RUSH: Let’s see what I have. Oh, this is fascinating, somewhat fascinating. This is Friday night on The Five, on the Fox News Channel, Kimberly Guilfoyle speaking with cohost Juan Williams about Jeb Bush’s ambassador at CPAC, and Kimberly Guilfoyle said, “Juan, what did you think of Jeb’s performance there today? What stood out to you?”
WILLIAMS: What was interesting to me is, before Jeb Bush gets on stage there’s, you know, Rush Limbaugh yesterday was saying, oh, basically Obama and Jeb could share — share the same worldview, right, America’s imperfect and needs to be fixed.
RUSH: They do listen, see? (laughing) I did say that. And I said it about Jeb and Hillary, too. That’s, by the way, all over the place now. That must have been, what, a month ago that I made that statement? No. You remember it, it was a month ago that I suggested — maybe even longer that then. I said I examined the top three issues — immigration, Obamacare, and something else. And Jeb and Hillary — yeah, it was over a month ago. Jeb and Hillary agree on all three of these things, and I said the ideal ticket would be Jeb and Hillary and they could figure out who’s on top, of the ticket, of the ticket, of the ticket, of the ticket. And that’s all over the place now.
So I added Obama to it last week in talking about worldview. And when it comes to America is imperfect and needs to be fixed and perfected and immigration and all that, Jeb Bush and Obama, they are close in certain areas.
Now, the review of what went on at CPAC over the weekend, you know, everybody’s got their two cents on this, and I just think it’s way too early to start making any judgments based on polling data. What’s really important right now is who’s raising money, sad to say. The race right now, that factor is as big as anything else, because that’s staying power, and that allows you time to stay, if you make mistakes to fix it, to dwarf opponents.
But the Republican field, just on paper, is really good. There are plenty of good options here. I’m just not sure how Jeb was ultimately perceived at CPAC because he bussed in so many supporters to counterbalance what they knew was gonna be a predisposition to oppose him at CPAC. (interruption) I know, the liberal media loves Jeb Bush. A lot of them do. Why wouldn’t they? I mean, why wouldn’t they?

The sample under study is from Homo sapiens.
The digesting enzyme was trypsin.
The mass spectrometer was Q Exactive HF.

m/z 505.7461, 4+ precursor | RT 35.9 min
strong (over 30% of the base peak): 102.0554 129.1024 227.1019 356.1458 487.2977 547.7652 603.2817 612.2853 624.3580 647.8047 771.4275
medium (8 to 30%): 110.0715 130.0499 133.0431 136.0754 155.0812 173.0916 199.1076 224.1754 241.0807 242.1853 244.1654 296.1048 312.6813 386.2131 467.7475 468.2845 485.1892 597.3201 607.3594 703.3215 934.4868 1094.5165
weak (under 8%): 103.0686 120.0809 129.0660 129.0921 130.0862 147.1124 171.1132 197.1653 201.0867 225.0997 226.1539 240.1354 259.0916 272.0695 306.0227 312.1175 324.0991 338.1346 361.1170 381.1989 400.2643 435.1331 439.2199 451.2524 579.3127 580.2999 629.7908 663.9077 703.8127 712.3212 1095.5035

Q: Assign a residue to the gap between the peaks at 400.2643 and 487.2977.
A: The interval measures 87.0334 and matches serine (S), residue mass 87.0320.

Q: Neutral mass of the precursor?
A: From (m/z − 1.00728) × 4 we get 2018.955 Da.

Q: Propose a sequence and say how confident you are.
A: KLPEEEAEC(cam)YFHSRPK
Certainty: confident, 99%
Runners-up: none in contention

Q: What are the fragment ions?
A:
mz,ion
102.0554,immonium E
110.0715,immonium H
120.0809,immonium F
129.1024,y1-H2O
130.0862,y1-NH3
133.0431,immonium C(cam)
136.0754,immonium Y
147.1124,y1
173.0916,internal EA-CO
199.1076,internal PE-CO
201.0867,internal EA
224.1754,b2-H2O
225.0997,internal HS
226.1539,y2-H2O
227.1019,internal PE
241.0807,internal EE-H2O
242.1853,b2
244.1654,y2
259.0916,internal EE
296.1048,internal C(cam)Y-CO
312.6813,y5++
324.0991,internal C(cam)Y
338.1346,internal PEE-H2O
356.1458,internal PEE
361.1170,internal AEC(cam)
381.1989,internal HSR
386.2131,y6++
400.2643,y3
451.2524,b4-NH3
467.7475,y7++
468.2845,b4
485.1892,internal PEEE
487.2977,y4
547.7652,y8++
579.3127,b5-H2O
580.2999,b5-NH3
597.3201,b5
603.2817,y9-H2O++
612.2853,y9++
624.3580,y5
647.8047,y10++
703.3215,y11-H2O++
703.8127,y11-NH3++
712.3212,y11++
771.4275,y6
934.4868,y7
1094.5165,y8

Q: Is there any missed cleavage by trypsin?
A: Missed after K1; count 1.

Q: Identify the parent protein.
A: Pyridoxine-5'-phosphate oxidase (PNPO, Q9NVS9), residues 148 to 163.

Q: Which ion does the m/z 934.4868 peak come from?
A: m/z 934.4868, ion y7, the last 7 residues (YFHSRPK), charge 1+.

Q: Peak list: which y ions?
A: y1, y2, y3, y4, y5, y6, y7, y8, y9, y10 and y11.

Now, Matthew Dowd is a former Republican strategist, has roots going back to the Reagan years, I’m told, but he’s done a 180, and he fled the coop long ago, and he’s now joined the left wing of the media. He was on This Week, their roundtable on Sunday. Matthew Dowd, oh, it says they’re still calling him a Republican strategist? Maybe he still is, but he’s just a leftist now. I don’t know. Also, Jonathan Karl and Cokie Roberts, and they had this little chitchat back and forth.
DOWD: What would happen if a candidate showed up that had liberalized abortion laws, that had the largest tax increase in history, that had given weapons to Iran, that had tripled the national debt, that had given amnesty to three million immigrants —
KARL: Stop talking about Ronald Reagan. (laughter)
DOWD: What would happen if Ronald Reagan, with that record, had shown up at this conference? He would have been booed.
ROBERTS: Absolutely. But this is a different Republican Party.
RUSH: Okay, so Dowd’s point was that CPAC is so far gone, that conservatism’s so radical that Reagan would have been booed if he were alive and showed up at CPAC this year. Largest tax increase in history, weapons to Iran, triple the national debt — well, I don’t have time to go through all three of those things, but he’s wrong on his interpretation of all three. Here’s Jonathan Karl, one more bite again from Good Morning America today and his review of CPAC.
KARL: No surprise that Rand Paul won that. He’s won now three years in a row. His father, Ron Paul, won two of the previous three years. But, George, what’s significant there is Scott Walker has really broken through. You see a very close second. The governor of Wisconsin quickly becoming a favorite of conservatives. And Jeb Bush in fifth place in single digits, another reminder that he’s going to have a very hard time convincing conservatives in the Republican Party to vote for him.
RUSH: And I gotta take a break, folks, and must do it right now.